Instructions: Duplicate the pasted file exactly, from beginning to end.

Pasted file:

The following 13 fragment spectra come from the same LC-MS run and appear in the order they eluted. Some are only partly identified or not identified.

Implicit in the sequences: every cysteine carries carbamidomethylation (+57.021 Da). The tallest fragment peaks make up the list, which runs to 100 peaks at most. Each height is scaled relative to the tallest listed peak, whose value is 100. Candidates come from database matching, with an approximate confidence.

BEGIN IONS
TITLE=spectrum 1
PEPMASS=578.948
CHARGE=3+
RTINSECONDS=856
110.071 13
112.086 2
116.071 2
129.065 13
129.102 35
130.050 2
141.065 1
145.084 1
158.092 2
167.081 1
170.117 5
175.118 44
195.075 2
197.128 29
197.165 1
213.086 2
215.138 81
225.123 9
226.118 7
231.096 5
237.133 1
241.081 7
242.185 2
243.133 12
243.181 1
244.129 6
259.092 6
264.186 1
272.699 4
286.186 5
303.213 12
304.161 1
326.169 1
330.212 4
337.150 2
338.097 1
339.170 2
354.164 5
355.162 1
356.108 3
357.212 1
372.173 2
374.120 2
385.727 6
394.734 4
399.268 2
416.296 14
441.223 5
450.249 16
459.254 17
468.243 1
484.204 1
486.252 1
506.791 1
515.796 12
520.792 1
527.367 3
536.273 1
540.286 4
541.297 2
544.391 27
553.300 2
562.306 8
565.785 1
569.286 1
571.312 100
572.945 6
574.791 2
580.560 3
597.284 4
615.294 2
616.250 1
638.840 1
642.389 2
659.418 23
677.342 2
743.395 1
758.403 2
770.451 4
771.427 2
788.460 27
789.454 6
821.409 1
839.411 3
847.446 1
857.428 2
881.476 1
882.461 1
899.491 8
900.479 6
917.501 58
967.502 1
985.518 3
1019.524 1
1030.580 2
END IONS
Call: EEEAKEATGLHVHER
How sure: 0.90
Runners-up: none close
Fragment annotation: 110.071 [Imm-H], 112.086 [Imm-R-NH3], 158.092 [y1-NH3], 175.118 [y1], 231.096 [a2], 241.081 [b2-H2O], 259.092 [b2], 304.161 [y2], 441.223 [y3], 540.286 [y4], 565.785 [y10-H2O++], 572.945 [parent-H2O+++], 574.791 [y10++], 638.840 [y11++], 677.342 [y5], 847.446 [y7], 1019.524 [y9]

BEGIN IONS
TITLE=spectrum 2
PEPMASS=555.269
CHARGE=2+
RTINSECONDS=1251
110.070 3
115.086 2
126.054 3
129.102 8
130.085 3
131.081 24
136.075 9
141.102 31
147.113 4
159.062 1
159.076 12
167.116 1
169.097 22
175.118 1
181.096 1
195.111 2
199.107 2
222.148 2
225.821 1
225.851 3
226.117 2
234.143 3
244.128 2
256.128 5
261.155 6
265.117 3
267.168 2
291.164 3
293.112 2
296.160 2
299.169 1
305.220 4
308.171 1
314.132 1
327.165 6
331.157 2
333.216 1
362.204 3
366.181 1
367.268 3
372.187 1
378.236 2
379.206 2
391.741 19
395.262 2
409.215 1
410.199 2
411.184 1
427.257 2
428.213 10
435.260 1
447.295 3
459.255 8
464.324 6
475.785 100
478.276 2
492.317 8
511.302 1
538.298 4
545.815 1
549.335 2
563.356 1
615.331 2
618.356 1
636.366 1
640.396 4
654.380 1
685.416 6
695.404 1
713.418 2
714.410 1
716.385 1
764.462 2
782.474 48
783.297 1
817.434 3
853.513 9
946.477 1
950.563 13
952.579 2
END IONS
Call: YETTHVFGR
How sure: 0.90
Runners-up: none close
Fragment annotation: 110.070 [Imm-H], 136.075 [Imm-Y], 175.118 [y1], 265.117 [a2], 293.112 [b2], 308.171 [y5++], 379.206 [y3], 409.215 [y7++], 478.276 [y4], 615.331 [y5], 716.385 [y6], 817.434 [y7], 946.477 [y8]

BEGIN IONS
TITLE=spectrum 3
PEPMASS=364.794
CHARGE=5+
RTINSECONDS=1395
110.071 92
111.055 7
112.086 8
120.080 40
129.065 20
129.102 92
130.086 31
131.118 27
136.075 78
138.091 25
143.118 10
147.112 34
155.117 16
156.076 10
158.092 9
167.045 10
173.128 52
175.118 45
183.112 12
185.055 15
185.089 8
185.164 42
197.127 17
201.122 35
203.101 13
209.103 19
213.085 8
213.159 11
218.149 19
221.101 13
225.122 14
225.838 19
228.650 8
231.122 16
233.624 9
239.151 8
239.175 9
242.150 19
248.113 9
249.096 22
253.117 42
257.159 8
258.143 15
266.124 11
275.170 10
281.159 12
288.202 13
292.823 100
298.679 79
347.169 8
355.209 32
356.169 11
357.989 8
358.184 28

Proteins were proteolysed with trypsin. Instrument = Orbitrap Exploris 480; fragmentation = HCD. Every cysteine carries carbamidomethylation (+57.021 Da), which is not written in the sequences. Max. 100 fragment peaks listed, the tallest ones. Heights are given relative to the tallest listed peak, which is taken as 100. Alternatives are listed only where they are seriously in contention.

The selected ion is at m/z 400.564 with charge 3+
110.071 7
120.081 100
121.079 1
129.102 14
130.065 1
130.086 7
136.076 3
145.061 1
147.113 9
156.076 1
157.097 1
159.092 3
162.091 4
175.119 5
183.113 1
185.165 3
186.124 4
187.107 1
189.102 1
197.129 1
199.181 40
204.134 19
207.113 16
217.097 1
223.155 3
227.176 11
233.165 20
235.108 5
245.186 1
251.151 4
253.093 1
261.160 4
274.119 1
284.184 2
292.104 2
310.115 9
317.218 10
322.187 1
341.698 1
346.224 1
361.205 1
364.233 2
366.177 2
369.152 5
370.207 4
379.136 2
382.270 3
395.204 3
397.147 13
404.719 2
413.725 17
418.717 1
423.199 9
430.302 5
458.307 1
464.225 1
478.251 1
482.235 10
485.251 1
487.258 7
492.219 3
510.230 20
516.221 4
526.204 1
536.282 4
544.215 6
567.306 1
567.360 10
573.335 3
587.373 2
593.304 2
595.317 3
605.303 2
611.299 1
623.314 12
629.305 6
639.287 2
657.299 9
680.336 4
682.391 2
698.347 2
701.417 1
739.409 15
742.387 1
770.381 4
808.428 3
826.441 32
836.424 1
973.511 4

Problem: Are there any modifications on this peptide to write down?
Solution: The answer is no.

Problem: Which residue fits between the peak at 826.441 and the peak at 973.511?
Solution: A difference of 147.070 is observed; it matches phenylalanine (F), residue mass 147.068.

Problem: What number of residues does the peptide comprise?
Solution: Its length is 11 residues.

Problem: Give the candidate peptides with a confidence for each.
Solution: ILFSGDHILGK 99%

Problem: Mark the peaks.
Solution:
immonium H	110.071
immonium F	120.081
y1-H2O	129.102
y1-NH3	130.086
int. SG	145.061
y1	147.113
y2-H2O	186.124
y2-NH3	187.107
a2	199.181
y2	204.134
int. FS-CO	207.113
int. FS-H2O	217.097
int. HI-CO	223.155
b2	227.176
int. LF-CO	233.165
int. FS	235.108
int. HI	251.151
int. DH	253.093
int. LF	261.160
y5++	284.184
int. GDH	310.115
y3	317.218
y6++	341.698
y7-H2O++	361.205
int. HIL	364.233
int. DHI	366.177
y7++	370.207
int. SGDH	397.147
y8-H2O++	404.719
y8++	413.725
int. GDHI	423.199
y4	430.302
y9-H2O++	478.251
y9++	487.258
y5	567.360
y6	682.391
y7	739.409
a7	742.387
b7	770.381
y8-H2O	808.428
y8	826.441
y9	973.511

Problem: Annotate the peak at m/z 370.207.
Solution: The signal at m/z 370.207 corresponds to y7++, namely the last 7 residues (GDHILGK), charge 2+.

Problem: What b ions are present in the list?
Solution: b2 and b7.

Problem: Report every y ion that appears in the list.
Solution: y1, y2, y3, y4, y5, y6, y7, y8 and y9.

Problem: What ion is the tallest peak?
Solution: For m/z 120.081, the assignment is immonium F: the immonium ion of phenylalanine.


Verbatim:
The following 13 fragment spectra come from the same LC-MS run and appear in the order they eluted. Some are only partly identified or not identified.

Implicit in the sequences: every cysteine carries carbamidomethylation (+57.021 Da). The tallest fragment peaks make up the list, which runs to 100 peaks at most. Each height is scaled relative to the tallest listed peak, whose value is 100. Candidates come from database matching, with an approximate confidence.

BEGIN IONS
TITLE=spectrum 1
PEPMASS=578.948
CHARGE=3+
RTINSECONDS=856
110.071 13
112.086 2
116.071 2
129.065 13
129.102 35
130.050 2
141.065 1
145.084 1
158.092 2
167.081 1
170.117 5
175.118 44
195.075 2
197.128 29
197.165 1
213.086 2
215.138 81
225.123 9
226.118 7
231.096 5
237.133 1
241.081 7
242.185 2
243.133 12
243.181 1
244.129 6
259.092 6
264.186 1
272.699 4
286.186 5
303.213 12
304.161 1
326.169 1
330.212 4
337.150 2
338.097 1
339.170 2
354.164 5
355.162 1
356.108 3
357.212 1
372.173 2
374.120 2
385.727 6
394.734 4
399.268 2
416.296 14
441.223 5
450.249 16
459.254 17
468.243 1
484.204 1
486.252 1
506.791 1
515.796 12
520.792 1
527.367 3
536.273 1
540.286 4
541.297 2
544.391 27
553.300 2
562.306 8
565.785 1
569.286 1
571.312 100
572.945 6
574.791 2
580.560 3
597.284 4
615.294 2
616.250 1
638.840 1
642.389 2
659.418 23
677.342 2
743.395 1
758.403 2
770.451 4
771.427 2
788.460 27
789.454 6
821.409 1
839.411 3
847.446 1
857.428 2
881.476 1
882.461 1
899.491 8
900.479 6
917.501 58
967.502 1
985.518 3
1019.524 1
1030.580 2
END IONS
Call: EEEAKEATGLHVHER
How sure: 0.90
Runners-up: none close
Fragment annotation: 110.071 [Imm-H], 112.086 [Imm-R-NH3], 158.092 [y1-NH3], 175.118 [y1], 231.096 [a2], 241.081 [b2-H2O], 259.092 [b2], 304.161 [y2], 441.223 [y3], 540.286 [y4], 565.785 [y10-H2O++], 572.945 [parent-H2O+++], 574.791 [y10++], 638.840 [y11++], 677.342 [y5], 847.446 [y7], 1019.524 [y9]

BEGIN IONS
TITLE=spectrum 2
PEPMASS=555.269
CHARGE=2+
RTINSECONDS=1251
110.070 3
115.086 2
126.054 3
129.102 8
130.085 3
131.081 24
136.075 9
141.102 31
147.113 4
159.062 1
159.076 12
167.116 1
169.097 22
175.118 1
181.096 1
195.111 2
199.107 2
222.148 2
225.821 1
225.851 3
226.117 2
234.143 3
244.128 2
256.128 5
261.155 6
265.117 3
267.168 2
291.164 3
293.112 2
296.160 2
299.169 1
305.220 4
308.171 1
314.132 1
327.165 6
331.157 2
333.216 1
362.204 3
366.181 1
367.268 3
372.187 1
378.236 2
379.206 2
391.741 19
395.262 2
409.215 1
410.199 2
411.184 1
427.257 2
428.213 10
435.260 1
447.295 3
459.255 8
464.324 6
475.785 100
478.276 2
492.317 8
511.302 1
538.298 4
545.815 1
549.335 2
563.356 1
615.331 2
618.356 1
636.366 1
640.396 4
654.380 1
685.416 6
695.404 1
713.418 2
714.410 1
716.385 1
764.462 2
782.474 48
783.297 1
817.434 3
853.513 9
946.477 1
950.563 13
952.579 2
END IONS
Call: YETTHVFGR
How sure: 0.90
Runners-up: none close
Fragment annotation: 110.070 [Imm-H], 136.075 [Imm-Y], 175.118 [y1], 265.117 [a2], 293.112 [b2], 308.171 [y5++], 379.206 [y3], 409.215 [y7++], 478.276 [y4], 615.331 [y5], 716.385 [y6], 817.434 [y7], 946.477 [y8]

BEGIN IONS
TITLE=spectrum 3
PEPMASS=364.794
CHARGE=5+
RTINSECONDS=1395
110.071 92
111.055 7
112.086 8
120.080 40
129.065 20
129.102 92
130.086 31
131.118 27
136.075 78
138.091 25
143.118 10
147.112 34
155.117 16
156.076 10
158.092 9
167.045 10
173.128 52
175.118 45
183.112 12
185.055 15
185.089 8
185.164 42
197.127 17
201.122 35
203.101 13
209.103 19
213.085 8
213.159 11
218.149 19
221.101 13
225.122 14
225.838 19
228.650 8
231.122 16
233.624 9
239.151 8
239.175 9
242.150 19
248.113 9
249.096 22
253.117 42
257.159 8
258.143 15
266.124 11
275.170 10
281.159 12
288.202 13
292.823 100
298.679 79
347.169 8
355.209 32
356.169 11
357.989 8
358.184 28

Proteins were proteolysed with trypsin. Instrument = Orbitrap Exploris 480; fragmentation = HCD. Every cysteine carries carbamidomethylation (+57.021 Da), which is not written in the sequences. Max. 100 fragment peaks listed, the tallest ones. Heights are given relative to the tallest listed peak, which is taken as 100. Alternatives are listed only where they are seriously in contention.

The selected ion is at m/z 400.564 with charge 3+
110.071 7
120.081 100
121.079 1
129.102 14
130.065 1
130.086 7
136.076 3
145.061 1
147.113 9
156.076 1
157.097 1
159.092 3
162.091 4
175.119 5
183.113 1
185.165 3
186.124 4
187.107 1
189.102 1
197.129 1
199.181 40
204.134 19
207.113 16
217.097 1
223.155 3
227.176 11
233.165 20
235.108 5
245.186 1
251.151 4
253.093 1
261.160 4
274.119 1
284.184 2
292.104 2
310.115 9
317.218 10
322.187 1
341.698 1
346.224 1
361.205 1
364.233 2
366.177 2
369.152 5
370.207 4
379.136 2
382.270 3
395.204 3
397.147 13
404.719 2
413.725 17
418.717 1
423.199 9
430.302 5
458.307 1
464.225 1
478.251 1
482.235 10
485.251 1
487.258 7
492.219 3
510.230 20
516.221 4
526.204 1
536.282 4
544.215 6
567.306 1
567.360 10
573.335 3
587.373 2
593.304 2
595.317 3
605.303 2
611.299 1
623.314 12
629.305 6
639.287 2
657.299 9
680.336 4
682.391 2
698.347 2
701.417 1
739.409 15
742.387 1
770.381 4
808.428 3
826.441 32
836.424 1
973.511 4

Problem: Are there any modifications on this peptide to write down?
Solution: The answer is no.

Problem: Which residue fits between the peak at 826.441 and the peak at 973.511?
Solution: A difference of 147.070 is observed; it matches phenylalanine (F), residue mass 147.068.

Problem: What number of residues does the peptide comprise?
Solution: Its length is 11 residues.

Problem: Give the candidate peptides with a confidence for each.
Solution: ILFSGDHILGK 99%

Problem: Mark the peaks.
Solution:
immonium H	110.071
immonium F	120.081
y1-H2O	129.102
y1-NH3	130.086
int. SG	145.061
y1	147.113
y2-H2O	186.124
y2-NH3	187.107
a2	199.181
y2	204.134
int. FS-CO	207.113
int. FS-H2O	217.097
int. HI-CO	223.155
b2	227.176
int. LF-CO	233.165
int. FS	235.108
int. HI	251.151
int. DH	253.093
int. LF	261.160
y5++	284.184
int. GDH	310.115
y3	317.218
y6++	341.698
y7-H2O++	361.205
int. HIL	364.233
int. DHI	366.177
y7++	370.207
int. SGDH	397.147
y8-H2O++	404.719
y8++	413.725
int. GDHI	423.199
y4	430.302
y9-H2O++	478.251
y9++	487.258
y5	567.360
y6	682.391
y7	739.409
a7	742.387
b7	770.381
y8-H2O	808.428
y8	826.441
y9	973.511

Problem: Annotate the peak at m/z 370.207.
Solution: The signal at m/z 370.207 corresponds to y7++, namely the last 7 residues (GDHILGK), charge 2+.

Problem: What b ions are present in the list?
Solution: b2 and b7.

Problem: Report every y ion that appears in the list.
Solution: y1, y2, y3, y4, y5, y6, y7, y8 and y9.

Problem: What ion is the tallest peak?
Solution: For m/z 120.081, the assignment is immonium F: the immonium ion of phenylalanine.